The Loire Valley sits near Nantes in western France and is one of
the most beautiful winemaking areas in Europe. A narrow but wide
region that follows the Loire river, it spans from Auvergne and the
Massif Central mountains to the Atlantic coast.
Vines producing wine grapes have existed here since the Roman
invasion into the Loire Valley and some historians believe that the
vines could have been here since 380 AD when reds were made in the
surrounding hills and whites were fermented on the river banks.
The climate varies over this wide region. In the west Atlantic
weather and winter is the norm while the interior has cold winters
and warm summers.
Unlike the Bordeaux where 75% of production is red, in the Loire 75%
of the production goes to the creation of whites. The main grapes
are Chenin Blanc and Sauvignon. Most of the remaining quarter of red
is produced from Cabernet Franc, with some Gamay and Pinot Noir.
This area produces 400 million bottles which is the end product of
grapes frown in clay-limestone, siliceous and chalky soils. Types
range from dry whites to sweet; for red rose to fruity.
In the eastern part of the valley close to Pouilly and Sancerre,
many of the grapes used for winemaking are Sauvignon Blanc. These
produce the delicious dry, white Pouilly-Fume. The robust, dry
eponymous white is produced on the other bank around Sancerre.
In the province of Touraine which is further west, one will find
mostly Chenin Blanc, which produces the fruity Montlouis. The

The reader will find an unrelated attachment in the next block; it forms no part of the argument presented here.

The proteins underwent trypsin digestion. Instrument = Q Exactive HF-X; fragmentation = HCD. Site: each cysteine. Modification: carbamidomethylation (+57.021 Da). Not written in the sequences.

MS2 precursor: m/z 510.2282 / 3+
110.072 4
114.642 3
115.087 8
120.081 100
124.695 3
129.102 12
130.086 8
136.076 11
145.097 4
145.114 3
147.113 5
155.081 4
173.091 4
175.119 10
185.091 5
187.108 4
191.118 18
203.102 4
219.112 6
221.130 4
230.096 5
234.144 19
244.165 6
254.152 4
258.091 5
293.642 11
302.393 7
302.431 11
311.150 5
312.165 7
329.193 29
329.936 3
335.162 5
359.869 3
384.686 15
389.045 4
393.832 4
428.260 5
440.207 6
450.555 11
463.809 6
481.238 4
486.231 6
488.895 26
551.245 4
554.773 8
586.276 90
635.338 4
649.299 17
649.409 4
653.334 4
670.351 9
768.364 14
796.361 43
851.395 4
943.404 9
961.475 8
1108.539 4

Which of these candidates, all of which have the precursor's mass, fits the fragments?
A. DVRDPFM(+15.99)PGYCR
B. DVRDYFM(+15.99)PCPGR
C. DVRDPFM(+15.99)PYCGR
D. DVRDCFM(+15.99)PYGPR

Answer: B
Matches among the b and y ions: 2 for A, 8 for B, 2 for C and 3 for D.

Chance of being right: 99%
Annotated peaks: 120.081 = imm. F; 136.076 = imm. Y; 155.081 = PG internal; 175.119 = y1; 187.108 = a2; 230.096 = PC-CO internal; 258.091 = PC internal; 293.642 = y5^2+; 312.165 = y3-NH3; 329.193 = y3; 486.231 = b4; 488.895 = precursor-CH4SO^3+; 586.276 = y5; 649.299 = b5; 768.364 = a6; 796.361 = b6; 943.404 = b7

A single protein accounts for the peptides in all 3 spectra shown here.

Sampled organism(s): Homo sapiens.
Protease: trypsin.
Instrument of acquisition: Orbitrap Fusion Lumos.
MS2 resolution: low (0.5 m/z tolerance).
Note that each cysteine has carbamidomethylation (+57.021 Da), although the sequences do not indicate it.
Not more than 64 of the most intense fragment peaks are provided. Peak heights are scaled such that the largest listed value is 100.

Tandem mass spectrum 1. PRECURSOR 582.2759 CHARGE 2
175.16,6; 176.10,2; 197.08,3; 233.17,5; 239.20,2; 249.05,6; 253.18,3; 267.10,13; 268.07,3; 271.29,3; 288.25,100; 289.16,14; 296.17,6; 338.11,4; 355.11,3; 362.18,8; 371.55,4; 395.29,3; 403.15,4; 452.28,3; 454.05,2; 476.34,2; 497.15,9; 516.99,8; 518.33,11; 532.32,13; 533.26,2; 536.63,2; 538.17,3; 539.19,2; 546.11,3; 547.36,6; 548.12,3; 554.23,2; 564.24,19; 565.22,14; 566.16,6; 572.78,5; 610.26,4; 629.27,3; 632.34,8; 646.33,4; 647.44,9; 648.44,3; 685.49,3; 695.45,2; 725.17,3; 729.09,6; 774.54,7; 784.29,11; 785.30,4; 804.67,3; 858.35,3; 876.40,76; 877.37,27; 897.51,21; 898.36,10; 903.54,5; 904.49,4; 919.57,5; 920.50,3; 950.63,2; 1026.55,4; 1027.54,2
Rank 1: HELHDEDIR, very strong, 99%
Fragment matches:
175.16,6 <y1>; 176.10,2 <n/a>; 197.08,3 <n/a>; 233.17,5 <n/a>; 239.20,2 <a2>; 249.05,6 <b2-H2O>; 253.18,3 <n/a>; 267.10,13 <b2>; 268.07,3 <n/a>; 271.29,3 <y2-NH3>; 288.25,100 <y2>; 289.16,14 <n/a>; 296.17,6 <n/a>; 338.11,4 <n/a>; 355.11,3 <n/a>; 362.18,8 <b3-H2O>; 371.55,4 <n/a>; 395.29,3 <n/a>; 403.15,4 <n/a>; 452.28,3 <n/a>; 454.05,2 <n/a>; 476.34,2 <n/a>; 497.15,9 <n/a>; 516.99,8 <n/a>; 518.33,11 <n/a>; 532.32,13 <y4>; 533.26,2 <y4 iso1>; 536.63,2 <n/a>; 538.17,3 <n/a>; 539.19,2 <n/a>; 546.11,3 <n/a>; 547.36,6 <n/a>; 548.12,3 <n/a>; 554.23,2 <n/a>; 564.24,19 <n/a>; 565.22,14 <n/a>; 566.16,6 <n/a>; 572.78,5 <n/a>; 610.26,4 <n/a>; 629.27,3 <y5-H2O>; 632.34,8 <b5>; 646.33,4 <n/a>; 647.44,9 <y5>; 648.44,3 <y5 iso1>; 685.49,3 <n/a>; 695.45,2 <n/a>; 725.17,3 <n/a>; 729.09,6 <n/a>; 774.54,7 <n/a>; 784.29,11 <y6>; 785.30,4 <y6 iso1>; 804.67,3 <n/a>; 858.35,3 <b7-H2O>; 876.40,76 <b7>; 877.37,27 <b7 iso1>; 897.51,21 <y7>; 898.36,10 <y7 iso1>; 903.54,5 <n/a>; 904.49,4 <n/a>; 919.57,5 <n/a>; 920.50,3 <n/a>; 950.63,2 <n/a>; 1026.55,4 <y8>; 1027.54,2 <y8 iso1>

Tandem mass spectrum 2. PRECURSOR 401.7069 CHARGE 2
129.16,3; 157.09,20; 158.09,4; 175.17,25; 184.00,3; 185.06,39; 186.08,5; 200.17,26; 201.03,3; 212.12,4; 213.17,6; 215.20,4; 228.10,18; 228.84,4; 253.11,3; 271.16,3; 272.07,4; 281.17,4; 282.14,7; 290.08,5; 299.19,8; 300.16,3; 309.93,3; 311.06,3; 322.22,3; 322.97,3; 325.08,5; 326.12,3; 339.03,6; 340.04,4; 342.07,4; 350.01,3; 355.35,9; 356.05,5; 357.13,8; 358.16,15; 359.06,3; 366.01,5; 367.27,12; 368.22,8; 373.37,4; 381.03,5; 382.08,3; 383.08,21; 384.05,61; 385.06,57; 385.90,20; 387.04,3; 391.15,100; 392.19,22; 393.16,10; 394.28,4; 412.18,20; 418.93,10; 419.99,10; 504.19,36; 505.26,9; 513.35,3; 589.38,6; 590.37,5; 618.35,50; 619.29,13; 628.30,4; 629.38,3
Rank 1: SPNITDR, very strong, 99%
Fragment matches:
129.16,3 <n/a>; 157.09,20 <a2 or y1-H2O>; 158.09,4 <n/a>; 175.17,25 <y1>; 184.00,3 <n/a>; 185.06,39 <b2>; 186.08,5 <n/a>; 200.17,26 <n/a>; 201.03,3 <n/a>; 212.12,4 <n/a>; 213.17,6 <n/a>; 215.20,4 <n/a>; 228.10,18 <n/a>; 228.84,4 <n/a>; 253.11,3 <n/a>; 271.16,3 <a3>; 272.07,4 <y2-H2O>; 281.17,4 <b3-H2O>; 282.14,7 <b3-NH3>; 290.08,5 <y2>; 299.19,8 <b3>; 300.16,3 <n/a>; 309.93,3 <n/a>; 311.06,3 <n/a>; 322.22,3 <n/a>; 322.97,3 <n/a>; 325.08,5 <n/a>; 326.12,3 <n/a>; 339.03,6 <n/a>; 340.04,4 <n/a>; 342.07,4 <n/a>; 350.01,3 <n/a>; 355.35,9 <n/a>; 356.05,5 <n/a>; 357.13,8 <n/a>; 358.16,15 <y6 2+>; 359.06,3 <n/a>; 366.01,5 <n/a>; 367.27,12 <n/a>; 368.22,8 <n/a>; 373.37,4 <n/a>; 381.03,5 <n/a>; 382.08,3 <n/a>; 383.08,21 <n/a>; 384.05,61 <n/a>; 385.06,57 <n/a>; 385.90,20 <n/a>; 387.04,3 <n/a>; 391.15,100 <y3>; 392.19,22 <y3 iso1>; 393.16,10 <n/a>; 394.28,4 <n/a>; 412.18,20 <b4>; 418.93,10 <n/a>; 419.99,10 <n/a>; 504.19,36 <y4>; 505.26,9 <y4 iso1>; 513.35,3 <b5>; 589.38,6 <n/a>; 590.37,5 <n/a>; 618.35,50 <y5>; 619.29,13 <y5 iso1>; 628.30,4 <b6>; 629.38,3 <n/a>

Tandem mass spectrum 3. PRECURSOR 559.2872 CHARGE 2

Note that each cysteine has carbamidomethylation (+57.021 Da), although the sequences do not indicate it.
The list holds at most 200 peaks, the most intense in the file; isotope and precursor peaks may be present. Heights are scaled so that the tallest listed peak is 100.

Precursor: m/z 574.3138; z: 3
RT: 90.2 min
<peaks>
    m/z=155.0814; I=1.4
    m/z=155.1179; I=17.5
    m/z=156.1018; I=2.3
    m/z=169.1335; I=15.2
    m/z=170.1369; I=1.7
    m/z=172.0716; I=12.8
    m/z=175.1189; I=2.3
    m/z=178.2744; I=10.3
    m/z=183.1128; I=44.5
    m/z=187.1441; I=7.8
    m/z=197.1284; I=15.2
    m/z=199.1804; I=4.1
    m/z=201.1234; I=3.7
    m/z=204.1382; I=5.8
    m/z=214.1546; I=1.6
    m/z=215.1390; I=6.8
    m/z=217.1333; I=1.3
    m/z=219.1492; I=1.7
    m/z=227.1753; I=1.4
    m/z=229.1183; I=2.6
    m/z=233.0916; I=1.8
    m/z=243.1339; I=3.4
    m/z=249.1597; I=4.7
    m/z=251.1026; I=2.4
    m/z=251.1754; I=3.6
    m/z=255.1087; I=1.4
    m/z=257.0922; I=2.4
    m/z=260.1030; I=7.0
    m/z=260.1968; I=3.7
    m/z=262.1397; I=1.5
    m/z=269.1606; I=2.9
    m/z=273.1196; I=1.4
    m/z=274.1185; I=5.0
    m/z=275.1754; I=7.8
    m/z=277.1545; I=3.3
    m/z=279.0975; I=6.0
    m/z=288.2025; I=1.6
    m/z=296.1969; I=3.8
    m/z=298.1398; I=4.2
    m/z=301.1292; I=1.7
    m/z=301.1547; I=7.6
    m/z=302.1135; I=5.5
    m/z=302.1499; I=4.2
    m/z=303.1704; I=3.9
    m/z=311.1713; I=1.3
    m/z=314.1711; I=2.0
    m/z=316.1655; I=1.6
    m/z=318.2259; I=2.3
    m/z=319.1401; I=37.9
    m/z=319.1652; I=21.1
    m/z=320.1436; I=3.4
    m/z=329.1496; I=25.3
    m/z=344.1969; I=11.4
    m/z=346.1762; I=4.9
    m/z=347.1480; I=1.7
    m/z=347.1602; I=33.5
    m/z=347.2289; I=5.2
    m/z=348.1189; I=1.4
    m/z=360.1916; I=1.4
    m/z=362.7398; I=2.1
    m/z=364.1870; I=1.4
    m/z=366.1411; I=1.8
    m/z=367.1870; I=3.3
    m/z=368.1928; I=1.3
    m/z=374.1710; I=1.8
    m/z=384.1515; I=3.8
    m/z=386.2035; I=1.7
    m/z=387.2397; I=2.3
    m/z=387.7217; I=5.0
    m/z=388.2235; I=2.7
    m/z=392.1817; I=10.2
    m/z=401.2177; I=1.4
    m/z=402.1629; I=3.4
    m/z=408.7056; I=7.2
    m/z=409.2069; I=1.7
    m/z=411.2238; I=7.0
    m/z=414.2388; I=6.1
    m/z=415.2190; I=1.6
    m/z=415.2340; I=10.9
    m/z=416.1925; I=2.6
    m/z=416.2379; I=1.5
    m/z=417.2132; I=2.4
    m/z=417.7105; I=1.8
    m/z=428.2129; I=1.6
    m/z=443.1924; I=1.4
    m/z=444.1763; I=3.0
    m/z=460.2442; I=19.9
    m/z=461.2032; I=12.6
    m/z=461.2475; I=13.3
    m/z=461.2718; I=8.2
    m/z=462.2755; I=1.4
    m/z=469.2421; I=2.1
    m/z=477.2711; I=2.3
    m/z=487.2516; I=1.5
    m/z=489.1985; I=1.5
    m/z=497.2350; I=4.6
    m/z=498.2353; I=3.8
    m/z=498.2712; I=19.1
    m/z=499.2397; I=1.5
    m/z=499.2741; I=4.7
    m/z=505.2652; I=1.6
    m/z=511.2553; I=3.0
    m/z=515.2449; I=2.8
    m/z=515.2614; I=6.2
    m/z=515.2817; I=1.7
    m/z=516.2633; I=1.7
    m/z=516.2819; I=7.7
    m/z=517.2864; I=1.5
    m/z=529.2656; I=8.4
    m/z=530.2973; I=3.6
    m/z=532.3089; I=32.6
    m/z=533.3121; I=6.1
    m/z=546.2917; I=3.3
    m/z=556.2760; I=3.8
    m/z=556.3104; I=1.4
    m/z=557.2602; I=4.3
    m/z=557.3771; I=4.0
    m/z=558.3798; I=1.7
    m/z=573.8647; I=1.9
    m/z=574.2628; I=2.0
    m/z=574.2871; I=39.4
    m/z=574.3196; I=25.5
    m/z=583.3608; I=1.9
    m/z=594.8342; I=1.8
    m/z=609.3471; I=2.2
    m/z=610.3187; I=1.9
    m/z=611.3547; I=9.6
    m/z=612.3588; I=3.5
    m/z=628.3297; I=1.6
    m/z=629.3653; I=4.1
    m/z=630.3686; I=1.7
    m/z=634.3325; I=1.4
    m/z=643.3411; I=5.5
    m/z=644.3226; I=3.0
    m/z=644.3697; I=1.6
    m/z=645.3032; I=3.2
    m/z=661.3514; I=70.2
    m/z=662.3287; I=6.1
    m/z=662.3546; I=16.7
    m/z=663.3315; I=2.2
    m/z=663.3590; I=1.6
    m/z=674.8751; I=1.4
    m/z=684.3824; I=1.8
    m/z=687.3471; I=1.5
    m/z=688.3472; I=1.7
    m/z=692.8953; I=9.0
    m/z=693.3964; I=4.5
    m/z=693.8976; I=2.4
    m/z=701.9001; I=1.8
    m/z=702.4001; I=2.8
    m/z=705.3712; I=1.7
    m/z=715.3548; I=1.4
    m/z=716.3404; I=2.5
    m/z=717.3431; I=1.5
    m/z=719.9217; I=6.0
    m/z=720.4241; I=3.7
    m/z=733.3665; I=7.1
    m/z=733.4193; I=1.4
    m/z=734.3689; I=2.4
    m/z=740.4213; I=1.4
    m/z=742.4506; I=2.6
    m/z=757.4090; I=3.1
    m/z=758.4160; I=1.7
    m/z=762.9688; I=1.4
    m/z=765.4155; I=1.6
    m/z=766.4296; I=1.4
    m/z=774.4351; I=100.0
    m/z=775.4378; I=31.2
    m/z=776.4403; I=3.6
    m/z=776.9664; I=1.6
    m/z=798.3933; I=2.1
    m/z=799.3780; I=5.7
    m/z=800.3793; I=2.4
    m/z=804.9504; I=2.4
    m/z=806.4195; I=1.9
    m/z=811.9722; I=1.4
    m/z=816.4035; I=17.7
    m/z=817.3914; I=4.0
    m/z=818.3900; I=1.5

glorious red Loire wines, Bourgueil and Chinon, mostly from Cabernet
Franc are also produced here.
On the right bank of the Loire river, near to Tours don't miss the
lovely dry Vouvray. This product of Chenin Blanc is grown in clay
infested with limestone and chalk. 13 million bottles are produced
in this area that is comprised of 5,000 acres.
Anjou-Saumur neighbors Touraine to the west and produces a wonderful
white from Chenin Blanc that is famed for its smooth quality. Since
the 6th century winemakers have clustered around Angers. This area
is famous for the Rose d'Anjou, which is reported to have been
enjoyed by King Henry II of England. Any commoner will also enjoy
the oak aged whites from this region. The land covers 22,000 acres
and produces 55 million bottles.
The widest wine are of the Anjou region lies along the Layon river,
where the vines are protected by the hills, is Coteasux du Layon.
This area is best known for a sweet wine purported to be from a
recipe that is 15 centuries old. The harvest in this area comes late
because the growers choose to leave the grapes on the vines until
they begin to over-ripen. This 4,450 acres of land produces nearly 7
The well-known Muscadet is also in the Loire Valley and sits in the
far west of this region. This area produces a pale white wine with a
dry, astringent taste. This is best when consumed fresh and young by
connoisseurs of any age. Nearly 100 million bottles are produced
from 31,000 acres of vines grown in granite soil.
Swirl the wine gently, sniff and taste.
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